Have you seen signs or commercials advertising an SR-22 in relation to your car insurance policy? Are you confused about whether it’s something new that you have to have for your insurance policy? This FAQ will explain what an SR-22 is and why you might need it.
What is an SR-22?
An SR-22 is not considered an insurance coverage part or an insurance policy. It is a certificate of insurance filed with the state that guarantees that you have the legally required insurance coverage for that state.
Why would a state require an SR-22?
An SR-22 is usually required for drivers who have something on their record that suggests they may not have the necessary insurance coverage. These activities might include:
- Application for a probationary permit while license is suspended.
- Conviction for driving without insurance.
- Conviction of a DUI, DWI, or other major alcohol offense.
- Conviction of multiple serious moving violations.
- Failure to carry liability insurance when involved in an accident.
- License reinstatement after a suspension or revocation.
- Habitual traffic offenses causing too many points on one’s license.
How do I get an SR-22?
The only way to get an SR-22 is from your insurance company. You must have purchased an auto policy from an insurance company in order to secure this form, and you are required to tell your current insurance company about the need for the SR-22 so the company can file it for you. All states except Delaware, Kentucky, Minnesota, New Mexico, New York, North Carolina, Oklahoma, and Pennsylvania may require a driver to obtain an SR-22.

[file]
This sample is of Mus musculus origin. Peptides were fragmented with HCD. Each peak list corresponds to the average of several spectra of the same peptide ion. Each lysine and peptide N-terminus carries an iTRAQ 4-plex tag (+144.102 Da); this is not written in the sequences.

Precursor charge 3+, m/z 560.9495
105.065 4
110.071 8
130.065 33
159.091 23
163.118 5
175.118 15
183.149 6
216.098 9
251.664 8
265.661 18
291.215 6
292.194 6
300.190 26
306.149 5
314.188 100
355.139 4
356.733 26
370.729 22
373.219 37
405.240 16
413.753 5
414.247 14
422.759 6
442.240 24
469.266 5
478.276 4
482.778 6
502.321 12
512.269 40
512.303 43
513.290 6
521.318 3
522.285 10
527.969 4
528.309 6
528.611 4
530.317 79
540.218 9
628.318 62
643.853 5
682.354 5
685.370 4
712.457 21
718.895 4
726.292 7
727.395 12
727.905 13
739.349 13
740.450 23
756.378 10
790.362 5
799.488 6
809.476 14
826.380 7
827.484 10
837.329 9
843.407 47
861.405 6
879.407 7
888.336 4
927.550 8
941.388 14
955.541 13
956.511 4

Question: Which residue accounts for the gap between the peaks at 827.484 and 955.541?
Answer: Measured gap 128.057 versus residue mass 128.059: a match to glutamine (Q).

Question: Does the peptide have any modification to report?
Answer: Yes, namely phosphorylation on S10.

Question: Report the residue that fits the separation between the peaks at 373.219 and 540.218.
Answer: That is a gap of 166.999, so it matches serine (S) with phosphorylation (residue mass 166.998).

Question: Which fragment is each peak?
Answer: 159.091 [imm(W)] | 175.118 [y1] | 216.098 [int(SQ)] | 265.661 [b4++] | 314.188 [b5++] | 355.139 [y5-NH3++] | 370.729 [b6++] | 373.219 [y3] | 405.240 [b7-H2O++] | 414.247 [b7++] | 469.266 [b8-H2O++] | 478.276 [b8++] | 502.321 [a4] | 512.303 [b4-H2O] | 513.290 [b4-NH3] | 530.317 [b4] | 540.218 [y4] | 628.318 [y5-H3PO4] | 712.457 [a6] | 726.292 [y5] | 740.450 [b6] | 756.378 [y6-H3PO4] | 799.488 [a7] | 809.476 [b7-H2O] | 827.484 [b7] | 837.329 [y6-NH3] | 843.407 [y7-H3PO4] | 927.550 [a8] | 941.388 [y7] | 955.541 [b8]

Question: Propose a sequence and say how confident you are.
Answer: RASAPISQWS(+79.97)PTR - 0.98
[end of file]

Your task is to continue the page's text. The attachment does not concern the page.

How much does an SR-22 cost?
The SR-22 that the auto insurance company files for you typically costs between $15 and $50. The cost of the insurance policy you are required to carry, however, varies based criteria including type of vehicle, location, coverage amounts, and motor vehicle record.
How long will I need to carry an SR-22?
Typically, an SR-22 lasts one to five years. The actual length of time varies by state and by the severity of the offense. Your state’s department of motor vehicles (DMV) will indicate for how long you will need it and when the requirement begins.
What happens if my auto insurance is canceled?
If the auto insurance associated with an SR-22 is canceled, the insurer must file an SR-26 to inform the state of the cancellation. The state will then typically penalize you by suspending your driver’s license and/or vehicle registration.
What happens if I move?
If you are required to carry an SR-22 and you move to another state, you must still maintain the SR-22 requirement for your former state. After you move, you will need to have an insurance company file SR-22s in both states.
What happens if I don’t own a car?
Even if you don’t own a car, you are still required to carry an SR-22. In that case, you will need to purchase a non-owner’s policy to fulfill your SR-22 requirement.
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